Erwin Busselot, Director Business Innovation and Solutions, Ricoh Graphic Communications, Ricoh Europe26/12/2022
One of the best practices of high throughput print operations is to harness the power of batching to keep the press running with as few interruptions as possible.
Although many printers are familiar with the idea of chaining together smaller jobs to create longer runs, batching brings intelligence, precision and automation to the process. This is different from collation, which printers can use to stack files on a single print run.
Batch rules can be created and managed based on job attributes to optimize production to meet service level agreements (SLAs), production demands, or unique processing based on job requirements.
Batches are groups of jobs that share common elements that allow them to be processed and printed simultaneously. Jobs may share a common color profile, stock, or finishing path, but come from different applications and network locations on different schedules. Creating a batch queue to hold and then release files when specified criteria are met streamlines production and increases efficiency.
Offset printers have been using these techniques for decades. They often accept jobs from multiple customers and use nesting or nesting applications to increase print capacity. Tags, tags and even business cards can share a common sheet for printing and then be separated depending on your finishing needs. Applying the same techniques to commercial, transactional, direct mail, and other types of printing helps eliminate manual efforts to manage the growing number of short-run jobs that have been a constant chore for many printers. The challenge is
- Examine job data to identify the common types of jobs you manage.
- Look at the physical elements of the job, such as paper and finishing, but also the more granular elements
- Consider color profiles and ink levels.
Batches should have similar ink profiles, so keep graphic-heavy brochures separate from files with fewer graphic elements, such as invoices. Keep jobs with darker outlines separate from jobs with lighter outlines.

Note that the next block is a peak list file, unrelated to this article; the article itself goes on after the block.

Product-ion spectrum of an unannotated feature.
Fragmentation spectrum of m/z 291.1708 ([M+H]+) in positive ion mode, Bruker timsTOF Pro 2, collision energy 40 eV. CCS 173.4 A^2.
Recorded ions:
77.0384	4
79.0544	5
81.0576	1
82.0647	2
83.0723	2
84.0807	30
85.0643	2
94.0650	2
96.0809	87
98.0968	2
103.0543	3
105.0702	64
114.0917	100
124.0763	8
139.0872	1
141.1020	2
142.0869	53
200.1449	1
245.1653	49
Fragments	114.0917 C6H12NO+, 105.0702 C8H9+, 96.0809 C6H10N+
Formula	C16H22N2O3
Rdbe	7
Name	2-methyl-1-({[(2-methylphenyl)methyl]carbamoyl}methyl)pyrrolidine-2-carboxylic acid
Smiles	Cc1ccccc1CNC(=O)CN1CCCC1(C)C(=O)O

Best practice is to use variations of the print application to develop job queues that automate the capture and routing of incoming jobs.
Although many print operations use hot folders to manage jobs, that basic form of automation lacks the software intelligence needed for batch processing. If there are sheetfeed and continuous equipment, careful planning is required to move the work between them.
The Ricoh TotalFlow BatchBuilder is a dedicated solution supporting both sheetfed and continuous feed devices meeting short and long run requirements. This can help streamline the management of multiple print jobs and eliminate the need to re-enter job information.
No matter how you get started, batch printing should be a part of your printing operations. Batch production helps reduce paper waste at job start-up and increase print device uptime by taking advantage of standard settings. Whether you buy a batch processing solution or do it yourself, it’s best practice for your printing business.
Be sure to check out our eBooks and webinar recordings for both print service providers and print rooms. They will give you insight into every stage of print production and can be found on our regularly updated Ricoh Insights page.